Play-based learning is a hot topic and I share my opinion and thoughts on it. I discuss what works best for me and my kindergarten students.
A popular topic of debate with kindergarten teachers seems to be around play-based versus paper centers.
In this blog post I am going to outline my opinion on this debate. This has been based on my experiences in the classroom, and in no way is me telling you how you should run your classroom.
Every community and classroom is different, and educators knows what works best for their students. If you would like to join in on this professional discussion though, make sure you leave a comment!
What Is Play-Based Centers?
Play-based centers allow children to learn the skills they need need in a structured environment, with the help and supervision of educators. For children, play is learning.
Play needs to be purposeful in a kindergarten classroom. It is not enough to just put toys out. Educators need to have thought and consideration for the materials, provocations and centers they present to their students.
For our students, play is an important vehicle for learning. It is developmentally appropriate, and will keep them engaged and receptive.
In my classroom, I have used play-based sight word centers, sensory bins and alphabet dice. Play can be used to teach any topic in kindergarten.
What Has Worked For Me
A mix of both hands-on, play-based learning centers and paper centers has worked for me.
Giving students a choice to pick their way of learning is important, and I provide a paper option during centers. Let me be clear- I run free choice centers, and one of the options for my students includes something like rainbow writing, alphabet hunt, or class books.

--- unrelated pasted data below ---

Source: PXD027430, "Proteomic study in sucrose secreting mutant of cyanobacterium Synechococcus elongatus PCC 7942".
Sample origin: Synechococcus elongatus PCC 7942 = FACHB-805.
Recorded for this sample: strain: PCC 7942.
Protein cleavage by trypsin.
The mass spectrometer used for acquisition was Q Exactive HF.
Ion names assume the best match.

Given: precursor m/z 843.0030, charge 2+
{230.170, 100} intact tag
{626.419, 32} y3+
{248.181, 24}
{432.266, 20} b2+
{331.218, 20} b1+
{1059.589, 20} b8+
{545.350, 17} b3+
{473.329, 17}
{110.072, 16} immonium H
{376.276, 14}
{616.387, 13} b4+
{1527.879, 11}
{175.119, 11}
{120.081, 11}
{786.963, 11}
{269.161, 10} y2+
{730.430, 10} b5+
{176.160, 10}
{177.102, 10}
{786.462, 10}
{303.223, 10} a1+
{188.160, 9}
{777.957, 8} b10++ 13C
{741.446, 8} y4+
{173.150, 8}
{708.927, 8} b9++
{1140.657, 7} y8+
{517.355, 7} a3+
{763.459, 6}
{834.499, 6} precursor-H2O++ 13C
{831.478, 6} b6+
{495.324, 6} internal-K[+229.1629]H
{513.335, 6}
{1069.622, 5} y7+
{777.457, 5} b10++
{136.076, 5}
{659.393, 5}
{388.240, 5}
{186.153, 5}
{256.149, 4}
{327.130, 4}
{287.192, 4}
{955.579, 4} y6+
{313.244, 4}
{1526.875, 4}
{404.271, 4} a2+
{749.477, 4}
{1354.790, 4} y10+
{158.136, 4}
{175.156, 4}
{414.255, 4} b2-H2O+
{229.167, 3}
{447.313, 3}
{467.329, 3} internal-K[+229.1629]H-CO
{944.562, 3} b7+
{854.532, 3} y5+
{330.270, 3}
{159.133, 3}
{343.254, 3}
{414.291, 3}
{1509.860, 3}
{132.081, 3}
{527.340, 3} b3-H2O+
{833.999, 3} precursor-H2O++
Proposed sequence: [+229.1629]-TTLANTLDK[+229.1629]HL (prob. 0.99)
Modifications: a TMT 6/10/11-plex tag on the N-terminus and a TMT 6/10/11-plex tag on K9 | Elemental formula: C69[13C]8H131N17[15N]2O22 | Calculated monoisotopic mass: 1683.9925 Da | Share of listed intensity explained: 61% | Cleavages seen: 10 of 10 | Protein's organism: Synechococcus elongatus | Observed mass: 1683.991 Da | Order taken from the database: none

My students are not all doing the same worksheet at assigned seats- they get to pick their activity from different tables that have various hands-on activities at each one.
Why Have Paper Centers?
If students learn through play, why do I use paper centers at all in my classroom?
This is the big shift that has happened over the years: we have moved away from a teacher-led model of teaching, to a child-led one. This change was necessary and for the benefit of our students.
Even though we have made this switch, I don’t believe that we need to complete eliminate paper centers from our classroom. They can serve a role in our program:
Build stamina & attention span
Maybe the skill that we are working on with the activity is not the one on the paper. It can be that we want our students to be able to keep their attention on a task for a longer period of time. They are able to follow through and complete the center, and build on that ability.
This can be extremely hard for some students- at the beginning of the year they may be able to sit for only a few minutes before moving on. That’s okay, they will continue to practice and build their stamina.
Some are ready & interested
I have students that want to complete a paper-pencil activity. That is the way they enjoy practicing a skill, and they will choose that center over another. I provide that choice for them.
Exposure to writing utensils
Using a pencil is important. Applying sufficient pressure, having the correct grip, and practicing writing norms are crucial skills. Fine motor practice can also help with this, and having opportunities to strengthen those muscles is necessary as well.
Explicit teaching for mark making
How to form letters, words, sentences, numbers is not intuitive. Our students need opportunities to practice.
Weigh in on this debate and let me know your opinion. Leave a comment to continue this conversation with me.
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